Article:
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Verses 1-53



Three years later the show of repentance on Ahab's part had worn off. There had been no war between Israel and Syria, but rather than leaving matters as they were, Ahab was aiixious to regain Ramoth in Gilead from the Syrians. Jehoshaphat king of Judah was a godly king, but made the serious mistake of showing friendliness toward Ahab. He went down to visit Ahab, and Ahab told him that Ramoth belonged to Israel, but Syria had taken it (v.3). He did not say that God had allowed Syria to take Ramoth because of the wickedness of Ahab. But he asked Jehoshaphat to join him in fighting against Syria (v.4).

Jehoshaphat foolishly responded, "I am as you are, my people as your people, my horses as your horses" (v.4). He committed himself without any thought of inquiring of God. Yet after this he asked Ahab to enquire as to the Word of the Lord. He evidently felt uneasy, and he had reason to.

Ahab therefore gathered his idolatrous prophets, numbering 400, and asked them if he should go up to Ramoth or not. The prophets knew that Ahab had engineered this project and they therefore all agreed that he should go through with it. This was not at all inquiring of the Lord, but inquiring from men who were pleasing to him.

Jehoshaphat saw through this vain show of the false prophets and asked Ahab if there was not just one prophet of the Lord of whom they could enquire. Ahab admitted there was one, Micaiah, the son of Imlah, but Ahab hated him because he did not prophesy with the object of pleasing Ahab, but against him. When Jehoshaphat heard this he realized that Micaiah might be a true prophet of God, and wanted to hear him.

Ahab sent a messenger to call Micaiah (v.9), as the two kings sat on thrones at the gate of Samaria. We are told also that one false prophet had made horns of iron to back up his false message that Ahab would gore the Syrians until they were destroyed (v.11). All the prophets were agreed in telling Ahab that the Lord would deliver Ramoth into Ahab's hand. But Jehoshaphat knew that these prophets were only Ahab's "yes men," with no authority to speak for the Lord at all.

The messenger who called Micaiah urged him to agree with the false prophets because they were all agreed (v.13), but Micaiah told him that whatever the Lord told him to speak he would speak (v.14).

When Ahab asked Micaiah if he should go to Ramoth or not, Micaiah answered just at the false prophets did, "Go and prosper, for the Lord will deliver it into the hand of the king" (v.15). But Ahab knew that Micaiah spoke sarcastically, and he reproved him for not telling the truth in the name of the Lord (v.16). Why did he not tell the false prophets the same? Because they spoke by the power of evil spirits and sounded convincing. Micaiah had no such power behind what he had said, and Ahab knew the difference.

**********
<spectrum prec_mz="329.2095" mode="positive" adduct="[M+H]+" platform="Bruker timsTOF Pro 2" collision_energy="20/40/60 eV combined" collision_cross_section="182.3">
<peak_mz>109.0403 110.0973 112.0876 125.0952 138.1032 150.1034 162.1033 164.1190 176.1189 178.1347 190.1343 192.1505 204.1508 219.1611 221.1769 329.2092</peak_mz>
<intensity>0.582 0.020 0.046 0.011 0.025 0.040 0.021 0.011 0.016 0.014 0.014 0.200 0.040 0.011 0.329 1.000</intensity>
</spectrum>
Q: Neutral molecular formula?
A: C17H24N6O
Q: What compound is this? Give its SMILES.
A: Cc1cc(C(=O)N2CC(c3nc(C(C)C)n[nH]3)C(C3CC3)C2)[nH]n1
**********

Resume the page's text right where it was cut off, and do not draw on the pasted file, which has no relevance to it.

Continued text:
Therefore Micaiah now spoke by the power of the Spirit of God, giving a message that was far from welcome to Ahab, "I saw all Israel scattered on the mountains, as sheep that have no shepherd. And the Lord said, These have no master. Let each return to his house in peace" (v.17). He said nothing about a battle, whether Israel or Syria would win,. but only that Israel would be left without a leader. Of course this pointed to the death of Ahab, and Ahab petulantly reminded Jehoshaphat that he had said Micaiah always prophesied evil against Ahab (v.18).

However, Micaiah had more to say, telling them, "Therefore hear the word of the Lord." He had a message from God of vital consequence. He had seen the Lord on His throne and all the host of heaven standing by. It may seem strange that this included evil spirits, but God is in perfect control of satanic powers as well as all other powers.

God had already determined that Ahab would fall at Ramoth Gilead, and God questioned the spirits as to which of them could persuade Ahab to go to Ramoth Gilead. Some spoke in different ways as to how they could accomplish this (v.20), but one said he would go out and be a lying spirit in the mouth of Ahab's prophets (vs.21-22). The Lord told him, "Go out and do so," for this would persuade Ahab.

Thus God, who is in perfect control of every matter, had put a lying spirit in the mouth of Ahab's prophets, and He had declared disaster against Ahab (v.23). In this prophecy we see how God can use even those who are most opposed to Him to accomplish His own ends. One of the false prophets, Zedekiah, became bitterly angry at Micaiah and struck him on the cheek, saying haughtily, "Which way did the spirit go from me to speak to you?" (v.24).

Micaiah however did not respond angrily to this injustice, but faithfully prophesied, "Indeed you shall see on that day when you go into an inner chamber to hide" (v.25). Zedekiah would certainly remember these words when this prophecy was fulfilled. He would then be convinced of his own folly, whether he would repent or not.

But Ahab gave orders that Micaiah was to be put in prison on a diet of only bread and water until Ahab returned in peace (v.27). This was gross cruelty, for Ahab had asked Micaiah to give him the word of the Lord and Micaiah had done so. But even this sentence did not intimidate Micaiah. He firmly declared, "if you ever return in peace, the Lord has not spoken by me." More than this, he appealed to every one present, "Take heed, all you people." Why did Jehoshaphat at least not reason with Ahab against his unjust treatment of Micaiah? Because he had already compromised righteousness by his alliance with Ahab, and evil associations will always rob us of courage of faith.